Here, you can see, I started with a molcajete, and all the best intentions.
But it soon became apparent that my avocados were bigger than my molcajete. And I don’t mean that metaphorically.
So I resorted to this: one of the most beloved and used gadgets in my kitchen: the Cuisinart Mini Prep, AKA: the Modern Man’s Molcajete. (It comes in lots of colors. I personally own one that is chrome and another that is royal blue. Don’t ask me why I own two, but it has to do with having had my car shipped from Bridgehampton to Los Angeles unexpectedly at the end of last summer and my New York-based mini having been in the trunk at the time. So now you don’t even need to ask.) I chose this particular color to post here, a color I refer to as Tijuana Green (if you’ve been there, you know why), because it is the color of the house we lived in in Tijuana until I was three, where I must have eaten my first ever guacamole in its natural habitat.
To make guacamole in the mini prep, the key is to grind the ingredients–that is, the onion, serrano, cilantro, and salt (recipe is reposted below)–only until it is paste. Stop. That’s enough! Trust me. Better to have the rogue bit of serrano than a bowlful of juice.
Dump the paste into a big bowl. Add the avocados, season them with salt, and smash the avocados into the paste until they are integrated but the guac still has texture.
While you have your mini plugged in, I recommend you also make this charred smoky tomato salsa, which may be the best tomato salsa I’ve ever eaten if I do say so myself. Even though this time of year, tomatoes tend to taste less like tomatoes than geraniums, it doesn’t matter, because in the ancient culinary traditions of my people, the flavor here is all about the char. Olé. And may the best team win, whatever the options happen to be.
Smoky Tomato Salsa
Makes 2 cups
1 pound roma tomatoes, charred on a hot grill or in a searing hot dry (as in not oiled) skillet until they are black in places and collapsed
1 yellow onion, sliced, oiled, and charred on the grill or in the skillet until they are black in places
4 garlic cloves, browned in their skins on that grill or in that skillet
1 tablespoon plus 1 to 2 teaspoons canned chipotles in adobe, pureed
1 teaspoon chipotle chile powder (if you don’t have this or can’t find it easily, skip it. Your salsa will still rock)
2 to 3 teaspoons salt
1 teaspoon sugar
Puree the charred tomatoes (including any juices that have collected in whatever vessel you’ve put them on), onion, and garlic in a food processor until they are coarsely pureed. Add the chipotle puree, chipotle power, salt, and sugar and stir to combine. Taste for seasoning and add more of whatever you want. Serve with your guacamole and homemade chips and everyone within reach of them will love you.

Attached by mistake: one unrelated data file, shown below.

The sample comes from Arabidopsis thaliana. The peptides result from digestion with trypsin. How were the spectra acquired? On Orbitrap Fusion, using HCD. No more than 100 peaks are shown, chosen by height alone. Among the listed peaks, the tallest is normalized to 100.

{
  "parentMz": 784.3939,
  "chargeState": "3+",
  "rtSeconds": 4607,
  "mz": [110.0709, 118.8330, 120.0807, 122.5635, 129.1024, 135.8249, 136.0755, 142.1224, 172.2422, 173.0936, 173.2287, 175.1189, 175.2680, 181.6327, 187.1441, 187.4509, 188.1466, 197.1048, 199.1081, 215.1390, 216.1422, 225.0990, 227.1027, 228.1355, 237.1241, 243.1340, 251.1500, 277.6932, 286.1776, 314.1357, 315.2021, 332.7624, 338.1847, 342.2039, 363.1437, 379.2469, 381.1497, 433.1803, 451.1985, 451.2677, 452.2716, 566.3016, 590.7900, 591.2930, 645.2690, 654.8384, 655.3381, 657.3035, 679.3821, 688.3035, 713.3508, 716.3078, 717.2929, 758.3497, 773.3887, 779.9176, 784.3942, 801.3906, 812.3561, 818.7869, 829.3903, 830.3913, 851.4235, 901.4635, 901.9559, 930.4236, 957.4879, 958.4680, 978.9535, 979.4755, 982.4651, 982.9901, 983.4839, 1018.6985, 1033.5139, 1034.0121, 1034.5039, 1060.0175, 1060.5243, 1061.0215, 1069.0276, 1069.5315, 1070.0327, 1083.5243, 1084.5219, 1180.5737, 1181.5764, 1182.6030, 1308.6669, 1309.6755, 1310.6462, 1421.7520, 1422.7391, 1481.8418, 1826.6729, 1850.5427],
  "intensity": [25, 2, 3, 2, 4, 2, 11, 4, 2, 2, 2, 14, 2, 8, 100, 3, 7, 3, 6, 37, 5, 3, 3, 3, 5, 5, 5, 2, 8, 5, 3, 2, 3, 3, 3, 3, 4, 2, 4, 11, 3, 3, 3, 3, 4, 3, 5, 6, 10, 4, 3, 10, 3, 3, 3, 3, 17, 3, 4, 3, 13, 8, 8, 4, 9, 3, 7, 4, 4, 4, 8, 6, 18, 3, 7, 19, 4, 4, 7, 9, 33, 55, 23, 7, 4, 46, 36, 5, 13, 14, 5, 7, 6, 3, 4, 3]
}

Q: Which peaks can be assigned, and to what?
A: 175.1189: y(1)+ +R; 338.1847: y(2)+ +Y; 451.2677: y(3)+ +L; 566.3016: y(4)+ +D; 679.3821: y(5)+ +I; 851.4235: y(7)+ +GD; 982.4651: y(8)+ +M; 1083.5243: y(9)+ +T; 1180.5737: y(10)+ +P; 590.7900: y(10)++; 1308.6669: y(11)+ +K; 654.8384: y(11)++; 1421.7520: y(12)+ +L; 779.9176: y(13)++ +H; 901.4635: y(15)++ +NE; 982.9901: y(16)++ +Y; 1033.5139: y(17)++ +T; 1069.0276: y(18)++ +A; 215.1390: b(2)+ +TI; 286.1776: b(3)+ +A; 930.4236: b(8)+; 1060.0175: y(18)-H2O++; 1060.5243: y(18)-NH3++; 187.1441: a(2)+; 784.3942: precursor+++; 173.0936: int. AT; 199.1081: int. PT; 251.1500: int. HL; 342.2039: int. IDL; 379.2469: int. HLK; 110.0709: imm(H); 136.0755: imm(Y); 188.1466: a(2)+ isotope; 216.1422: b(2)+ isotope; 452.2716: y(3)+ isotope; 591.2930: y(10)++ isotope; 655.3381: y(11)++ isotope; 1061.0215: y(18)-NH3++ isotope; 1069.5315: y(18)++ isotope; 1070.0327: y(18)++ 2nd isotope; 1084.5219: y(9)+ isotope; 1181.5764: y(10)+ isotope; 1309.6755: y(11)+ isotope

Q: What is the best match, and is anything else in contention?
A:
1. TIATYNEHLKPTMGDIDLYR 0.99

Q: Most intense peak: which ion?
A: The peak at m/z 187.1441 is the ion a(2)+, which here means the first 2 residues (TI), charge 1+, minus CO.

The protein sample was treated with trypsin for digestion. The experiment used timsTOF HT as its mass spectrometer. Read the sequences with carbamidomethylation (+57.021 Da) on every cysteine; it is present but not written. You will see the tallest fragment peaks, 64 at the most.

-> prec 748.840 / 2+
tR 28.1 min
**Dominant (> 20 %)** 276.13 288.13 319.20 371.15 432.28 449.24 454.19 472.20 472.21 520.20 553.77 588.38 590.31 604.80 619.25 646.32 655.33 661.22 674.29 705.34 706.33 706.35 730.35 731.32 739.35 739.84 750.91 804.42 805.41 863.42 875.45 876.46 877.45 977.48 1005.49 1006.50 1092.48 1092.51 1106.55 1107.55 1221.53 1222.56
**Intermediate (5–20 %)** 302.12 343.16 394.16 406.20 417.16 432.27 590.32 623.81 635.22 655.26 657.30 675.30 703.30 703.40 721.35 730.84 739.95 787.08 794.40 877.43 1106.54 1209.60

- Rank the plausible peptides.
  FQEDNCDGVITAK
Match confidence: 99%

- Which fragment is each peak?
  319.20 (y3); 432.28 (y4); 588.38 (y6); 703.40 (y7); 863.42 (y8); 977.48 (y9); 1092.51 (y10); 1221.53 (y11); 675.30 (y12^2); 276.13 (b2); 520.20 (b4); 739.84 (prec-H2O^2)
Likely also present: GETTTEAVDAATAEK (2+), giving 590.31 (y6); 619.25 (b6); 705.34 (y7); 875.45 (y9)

Guacamole Made in a Food Processor (Ay Ay Ay.)
4 serrano chiles, halved and seeds removed (Why anyone would ever eat a jalapeño pepper after tasting one of these is beyond me. Probably because, like my very own self before preparing for competition, they never actually tasted one in any deliberate way. Once you do, you’ll realize that jalapeños are sort of bitter and disgusting tasting and, given the choice, you should always reach for the smaller, slimmer, and infinitely tastier serrano).
About 1/8 of a white (by which I do not mean yellow) onion, roughly chopped
A small handful of cilantro leaves (This wasn’t in my original recipe–what can I say: people evolve. I sometimes use it, sometimes don’t. What I never do is add the leaves as I want it to flavor the guacamole, not stick to someone’s front tooth.)
4 4ipe Hass avocados, halved, pitted, and scooped out of the peel
1 or 2 Mexican (aka key) limes
Maldon sea salt or Fleur de sel
Throw the onion, serranos, and cilantro, into the bowl of your Modern Man’s Molcajete. Season with salt. Pulse the machine until you have a fairly smooth paste but nothing even resembling juice. You may want to stop and scrape down the sides of your food processor from time to time so that you don’t juice some ingredients while the others wait on the side of the bowl.
Dump the paste out into a bowl large enough to hold your avocados. Add the avocados and smash them with a fork or potato masher until they are 1) smashed. and 2) integrated with the paste. Add a bit of lime juice, taste, and add more lime or salt if necessary. Taste it again, adjust it again, and just when you think that your guacamole is perfect, add some more salt, and serve with homemade tortilla chips. Okay, here you go.
Home Made Chips
This is recycled from last year’s blog post.